(1) Coupling spectroscopic and asteroseismic observations to have a deeper knowledge of transport processes occurring in red-giant stars. In this first part of the project, Dr. Lagarde developed strong collaborations with researchers involved in spectroscopic and asteroseismic (CoRoT and Kepler) data analysis, to compare with her stellar evolution models. This provided two articles published in Astronomy & Astrophysics, three in preparation, and different presentations at international conferences. This project is a long-term one and will be updated with the large number of forthcoming complementary observations (Gaia, APOGEE, ESO-Gaia survey).
(2) Effect of rotation and other transport mechanisms on the asteroseismic properties. The period spacing of g-modes (ΔΠ) provides information of the evolutionary status of red giants (red-giant-branch stars, or core He burning stars) (Bedding et al 2011, Mosser et al 2011). Changes in ΔΠ could be explained by differences in the density profile and then in the Brunt-Väisälä frequency profile (Montalban et al. 2010) as well as by the presence of the convective core induced by the core Helium burning. In this context, we presented the measurement of the asymptotic period spacing for 1178 stars at various evolutionary stages observed by Kepler (Mosser et al 2014). Dr Lagarde quantified, in a second article (Lagarde et al. 2016), the impact of two processes (rotation and overshoot) on the inferred stellar properties. These results are useful for a wide range of applications in astrophysics, including the characterisation of planet-host stars.
(3) The core rotation rate of red giant stars measured by asteroseismology shows a significant disagreement with current predictions from stellar models. It is clear that the physics of red-giant models should be improved in the light of new constraints brought by asteroseismology. This implies an additional transport processes occurring on the red giant branch, which transport very efficiency the angular momentum from the core to the surface. For this project, Dr. N. Lagarde acquired the necessary expertise to compute the theoretical oscillations frequencies (LOSC and GYRE) from the outputs of the stellar evolution code STAREVOL. She proposed to quantify the efficiency of this additional mechanisms occurring on the red giant branch (Lagarde et 2016 in prep.), which is a first crucial step to to understand its physical nature.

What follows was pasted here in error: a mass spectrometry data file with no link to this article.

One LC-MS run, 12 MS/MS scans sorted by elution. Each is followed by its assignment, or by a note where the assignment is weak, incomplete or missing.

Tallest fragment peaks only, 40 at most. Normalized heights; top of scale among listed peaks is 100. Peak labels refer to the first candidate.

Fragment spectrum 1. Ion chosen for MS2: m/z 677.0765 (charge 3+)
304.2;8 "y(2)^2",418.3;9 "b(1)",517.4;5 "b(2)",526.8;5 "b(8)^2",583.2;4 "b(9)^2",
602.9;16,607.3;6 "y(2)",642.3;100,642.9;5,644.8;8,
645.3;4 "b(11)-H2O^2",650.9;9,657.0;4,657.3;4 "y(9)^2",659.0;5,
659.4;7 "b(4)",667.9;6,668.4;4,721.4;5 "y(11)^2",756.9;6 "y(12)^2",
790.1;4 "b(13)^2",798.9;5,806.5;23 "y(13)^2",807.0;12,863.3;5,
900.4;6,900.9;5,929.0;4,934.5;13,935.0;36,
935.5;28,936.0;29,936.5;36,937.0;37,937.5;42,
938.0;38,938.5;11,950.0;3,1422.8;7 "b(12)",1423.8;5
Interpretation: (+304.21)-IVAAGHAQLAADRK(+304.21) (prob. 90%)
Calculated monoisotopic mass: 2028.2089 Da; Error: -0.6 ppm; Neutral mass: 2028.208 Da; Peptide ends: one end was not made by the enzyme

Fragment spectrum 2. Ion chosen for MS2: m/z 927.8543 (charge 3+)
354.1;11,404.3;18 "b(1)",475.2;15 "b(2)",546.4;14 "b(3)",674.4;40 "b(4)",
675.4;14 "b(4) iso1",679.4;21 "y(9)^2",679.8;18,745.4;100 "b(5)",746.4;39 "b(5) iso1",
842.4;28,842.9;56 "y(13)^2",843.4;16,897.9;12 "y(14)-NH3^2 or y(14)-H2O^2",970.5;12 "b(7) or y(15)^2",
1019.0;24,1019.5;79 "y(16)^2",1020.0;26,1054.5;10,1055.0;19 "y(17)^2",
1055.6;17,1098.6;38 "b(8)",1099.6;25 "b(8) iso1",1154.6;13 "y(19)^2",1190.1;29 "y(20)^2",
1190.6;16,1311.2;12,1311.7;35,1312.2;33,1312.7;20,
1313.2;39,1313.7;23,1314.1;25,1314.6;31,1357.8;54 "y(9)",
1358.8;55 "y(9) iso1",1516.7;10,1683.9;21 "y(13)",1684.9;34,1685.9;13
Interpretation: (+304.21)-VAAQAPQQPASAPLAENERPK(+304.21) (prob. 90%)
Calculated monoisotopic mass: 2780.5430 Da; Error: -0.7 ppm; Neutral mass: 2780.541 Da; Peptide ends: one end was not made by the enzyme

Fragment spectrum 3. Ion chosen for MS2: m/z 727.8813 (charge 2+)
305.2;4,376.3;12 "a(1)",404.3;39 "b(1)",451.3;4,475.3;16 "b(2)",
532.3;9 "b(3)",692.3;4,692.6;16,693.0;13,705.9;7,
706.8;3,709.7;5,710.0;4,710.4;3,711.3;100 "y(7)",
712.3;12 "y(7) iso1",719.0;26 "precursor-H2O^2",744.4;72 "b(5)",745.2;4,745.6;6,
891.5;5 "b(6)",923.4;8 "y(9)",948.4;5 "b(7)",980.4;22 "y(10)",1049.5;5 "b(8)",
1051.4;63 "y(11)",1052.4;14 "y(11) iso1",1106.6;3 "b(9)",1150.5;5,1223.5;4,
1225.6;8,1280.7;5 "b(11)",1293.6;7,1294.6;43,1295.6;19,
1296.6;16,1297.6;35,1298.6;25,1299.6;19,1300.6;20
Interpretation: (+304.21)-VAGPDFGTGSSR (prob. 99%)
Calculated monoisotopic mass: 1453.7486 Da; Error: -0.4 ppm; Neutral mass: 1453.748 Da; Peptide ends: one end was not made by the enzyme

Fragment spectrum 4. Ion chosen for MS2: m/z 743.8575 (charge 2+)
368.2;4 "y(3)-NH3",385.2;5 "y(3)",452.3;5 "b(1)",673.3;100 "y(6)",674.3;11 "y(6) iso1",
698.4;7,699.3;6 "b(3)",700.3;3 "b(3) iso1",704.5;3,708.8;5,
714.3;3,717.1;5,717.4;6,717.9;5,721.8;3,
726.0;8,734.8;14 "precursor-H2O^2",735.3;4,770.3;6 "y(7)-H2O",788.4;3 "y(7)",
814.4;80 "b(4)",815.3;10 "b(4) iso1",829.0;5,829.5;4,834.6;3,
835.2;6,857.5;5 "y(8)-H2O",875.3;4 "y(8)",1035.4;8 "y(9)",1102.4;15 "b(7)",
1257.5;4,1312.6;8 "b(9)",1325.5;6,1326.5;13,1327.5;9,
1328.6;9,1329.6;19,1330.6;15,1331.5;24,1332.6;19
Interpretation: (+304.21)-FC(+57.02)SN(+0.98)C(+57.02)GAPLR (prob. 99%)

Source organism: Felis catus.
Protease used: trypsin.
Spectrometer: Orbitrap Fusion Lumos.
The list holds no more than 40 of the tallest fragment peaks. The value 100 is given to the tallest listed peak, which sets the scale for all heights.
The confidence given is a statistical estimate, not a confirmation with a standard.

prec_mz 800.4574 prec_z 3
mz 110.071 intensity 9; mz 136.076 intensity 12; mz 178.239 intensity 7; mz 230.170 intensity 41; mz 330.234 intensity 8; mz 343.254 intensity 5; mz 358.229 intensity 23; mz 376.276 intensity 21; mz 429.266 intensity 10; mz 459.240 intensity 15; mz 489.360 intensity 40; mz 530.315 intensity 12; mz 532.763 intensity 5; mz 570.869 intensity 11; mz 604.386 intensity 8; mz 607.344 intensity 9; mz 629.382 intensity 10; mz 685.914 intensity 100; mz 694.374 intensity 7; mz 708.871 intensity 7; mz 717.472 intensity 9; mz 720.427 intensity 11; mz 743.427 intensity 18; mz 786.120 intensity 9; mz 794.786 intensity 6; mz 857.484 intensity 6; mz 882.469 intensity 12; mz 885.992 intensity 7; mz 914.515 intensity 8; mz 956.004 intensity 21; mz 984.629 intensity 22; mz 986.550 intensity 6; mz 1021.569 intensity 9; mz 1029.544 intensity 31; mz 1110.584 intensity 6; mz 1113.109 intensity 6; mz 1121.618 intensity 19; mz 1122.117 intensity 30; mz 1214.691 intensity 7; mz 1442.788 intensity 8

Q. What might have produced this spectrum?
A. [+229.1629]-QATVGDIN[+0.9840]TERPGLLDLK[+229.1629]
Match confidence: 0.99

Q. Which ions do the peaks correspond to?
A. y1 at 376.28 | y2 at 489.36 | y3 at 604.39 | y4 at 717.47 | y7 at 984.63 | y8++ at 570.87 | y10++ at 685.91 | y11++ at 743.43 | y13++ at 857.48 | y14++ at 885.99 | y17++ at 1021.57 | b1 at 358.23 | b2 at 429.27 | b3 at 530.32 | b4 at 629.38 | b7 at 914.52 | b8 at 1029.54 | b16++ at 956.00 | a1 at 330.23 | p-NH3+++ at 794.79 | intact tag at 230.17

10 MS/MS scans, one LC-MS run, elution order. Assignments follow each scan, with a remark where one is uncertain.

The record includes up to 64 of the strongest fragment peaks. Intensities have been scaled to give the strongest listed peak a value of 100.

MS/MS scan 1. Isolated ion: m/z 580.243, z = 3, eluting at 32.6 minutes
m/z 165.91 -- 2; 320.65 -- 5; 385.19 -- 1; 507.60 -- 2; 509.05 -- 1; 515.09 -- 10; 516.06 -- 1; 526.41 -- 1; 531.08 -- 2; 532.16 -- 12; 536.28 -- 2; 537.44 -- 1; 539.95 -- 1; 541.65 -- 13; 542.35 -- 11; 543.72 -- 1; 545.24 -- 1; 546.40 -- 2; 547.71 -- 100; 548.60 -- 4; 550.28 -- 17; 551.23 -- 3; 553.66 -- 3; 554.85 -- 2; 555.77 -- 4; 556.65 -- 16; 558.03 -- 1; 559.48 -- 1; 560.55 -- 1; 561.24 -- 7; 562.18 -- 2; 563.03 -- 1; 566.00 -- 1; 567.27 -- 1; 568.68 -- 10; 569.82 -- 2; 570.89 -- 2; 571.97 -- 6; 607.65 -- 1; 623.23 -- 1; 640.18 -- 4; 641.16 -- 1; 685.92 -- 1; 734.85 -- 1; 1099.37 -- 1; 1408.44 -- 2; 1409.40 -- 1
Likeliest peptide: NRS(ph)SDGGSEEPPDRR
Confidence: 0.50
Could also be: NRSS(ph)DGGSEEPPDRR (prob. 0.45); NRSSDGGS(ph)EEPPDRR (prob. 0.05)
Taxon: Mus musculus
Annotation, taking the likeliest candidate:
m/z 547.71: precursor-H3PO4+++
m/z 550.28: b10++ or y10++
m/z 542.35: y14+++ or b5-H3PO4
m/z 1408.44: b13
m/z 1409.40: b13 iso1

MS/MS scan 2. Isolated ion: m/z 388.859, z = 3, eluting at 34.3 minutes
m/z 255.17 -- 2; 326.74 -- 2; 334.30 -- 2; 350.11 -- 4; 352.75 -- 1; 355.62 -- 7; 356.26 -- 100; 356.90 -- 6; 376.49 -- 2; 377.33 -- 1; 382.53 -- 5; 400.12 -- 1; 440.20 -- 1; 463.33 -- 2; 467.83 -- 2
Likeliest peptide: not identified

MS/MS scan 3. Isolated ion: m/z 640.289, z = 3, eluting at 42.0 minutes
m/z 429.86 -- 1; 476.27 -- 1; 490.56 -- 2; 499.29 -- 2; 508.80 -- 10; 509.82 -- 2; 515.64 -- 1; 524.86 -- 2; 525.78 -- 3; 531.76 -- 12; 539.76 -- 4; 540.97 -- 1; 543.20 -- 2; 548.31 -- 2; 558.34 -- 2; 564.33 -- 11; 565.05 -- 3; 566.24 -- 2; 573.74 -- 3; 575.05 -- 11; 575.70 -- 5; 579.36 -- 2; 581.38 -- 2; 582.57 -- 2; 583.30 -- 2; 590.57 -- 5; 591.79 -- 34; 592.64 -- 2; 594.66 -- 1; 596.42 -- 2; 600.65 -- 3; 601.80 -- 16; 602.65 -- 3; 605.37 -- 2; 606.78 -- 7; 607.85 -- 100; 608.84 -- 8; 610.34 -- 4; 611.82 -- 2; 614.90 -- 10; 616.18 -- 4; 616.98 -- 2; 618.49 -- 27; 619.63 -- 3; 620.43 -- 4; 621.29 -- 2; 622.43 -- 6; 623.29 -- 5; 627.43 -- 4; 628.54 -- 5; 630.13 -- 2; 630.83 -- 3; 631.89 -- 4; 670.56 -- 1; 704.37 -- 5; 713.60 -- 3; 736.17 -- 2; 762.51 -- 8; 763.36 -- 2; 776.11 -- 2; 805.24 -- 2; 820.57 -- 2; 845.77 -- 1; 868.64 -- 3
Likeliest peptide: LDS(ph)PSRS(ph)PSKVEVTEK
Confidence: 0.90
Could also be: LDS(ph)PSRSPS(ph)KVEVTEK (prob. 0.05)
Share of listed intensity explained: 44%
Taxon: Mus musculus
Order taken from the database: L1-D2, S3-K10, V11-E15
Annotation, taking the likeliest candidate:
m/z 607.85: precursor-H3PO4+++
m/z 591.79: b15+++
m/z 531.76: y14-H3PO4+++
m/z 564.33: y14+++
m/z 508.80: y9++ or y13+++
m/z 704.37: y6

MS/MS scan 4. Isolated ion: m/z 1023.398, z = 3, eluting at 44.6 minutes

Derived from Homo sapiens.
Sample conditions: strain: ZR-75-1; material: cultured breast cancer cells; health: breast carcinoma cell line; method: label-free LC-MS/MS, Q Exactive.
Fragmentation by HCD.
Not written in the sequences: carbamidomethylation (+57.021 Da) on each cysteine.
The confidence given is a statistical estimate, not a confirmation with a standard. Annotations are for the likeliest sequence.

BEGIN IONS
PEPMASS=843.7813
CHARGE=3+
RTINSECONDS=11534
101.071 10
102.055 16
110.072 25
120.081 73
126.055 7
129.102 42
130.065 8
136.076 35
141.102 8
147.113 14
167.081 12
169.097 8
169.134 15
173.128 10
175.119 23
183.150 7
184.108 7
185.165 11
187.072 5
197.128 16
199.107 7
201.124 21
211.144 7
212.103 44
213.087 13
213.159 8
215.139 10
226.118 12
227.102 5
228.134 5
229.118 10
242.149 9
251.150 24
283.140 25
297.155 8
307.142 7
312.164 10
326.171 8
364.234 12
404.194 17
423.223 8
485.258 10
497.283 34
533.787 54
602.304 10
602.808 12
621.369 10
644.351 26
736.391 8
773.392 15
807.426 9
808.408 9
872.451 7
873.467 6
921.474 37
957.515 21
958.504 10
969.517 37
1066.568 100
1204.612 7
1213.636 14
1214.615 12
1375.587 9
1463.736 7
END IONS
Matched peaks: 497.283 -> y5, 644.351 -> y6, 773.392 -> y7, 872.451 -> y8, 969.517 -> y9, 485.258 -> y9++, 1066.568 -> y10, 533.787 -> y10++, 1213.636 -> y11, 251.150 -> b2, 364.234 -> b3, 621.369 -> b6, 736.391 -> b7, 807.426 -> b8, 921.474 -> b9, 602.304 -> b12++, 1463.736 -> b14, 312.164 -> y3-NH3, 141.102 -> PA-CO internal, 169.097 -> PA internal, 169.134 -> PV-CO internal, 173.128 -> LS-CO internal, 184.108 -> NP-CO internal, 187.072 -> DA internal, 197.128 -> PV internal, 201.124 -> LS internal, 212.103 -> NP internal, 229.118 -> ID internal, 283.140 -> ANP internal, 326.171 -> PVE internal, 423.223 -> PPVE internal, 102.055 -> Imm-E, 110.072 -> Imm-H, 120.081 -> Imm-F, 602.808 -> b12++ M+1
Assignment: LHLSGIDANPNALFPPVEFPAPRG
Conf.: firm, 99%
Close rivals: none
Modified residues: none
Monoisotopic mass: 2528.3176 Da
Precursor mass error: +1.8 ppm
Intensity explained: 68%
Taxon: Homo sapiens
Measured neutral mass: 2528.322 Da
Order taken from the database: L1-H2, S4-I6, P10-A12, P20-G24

Dr Lagarde is also interested in investigating the impact of predictions from her stellar evolution models have on our ability to learn about the formation and evolution of the Milky Way. In particular, she is currently quantifying how transport processes occurring in the stellar interior can change the chemical patterns observed at the surface of stellar populations in the Milky Way. On this topic she is collaborating with two groups: Dr A.Robin (Observatoire de Besançon, France) and Dr T. Masseron (Cambridge University, UK).
Dr Lagarde is now also fully involved in the activities of the CoRoT red giants collaboration, in the working groups AsteroSteP (asteroseismology of stellar populations) composed by more than 100 researchers in the world ; in the joint SDSS-APOGEE/Kepler (APOKASC)
consortium allowing her access to proprietary spectroscopic data and updated analyses of asteroseismic data of Kepler stars. Give her recognised expertise in modelling and seismology, Dr Lagarde is now also involved in three work packages for the preparation of the future space mission PLATO.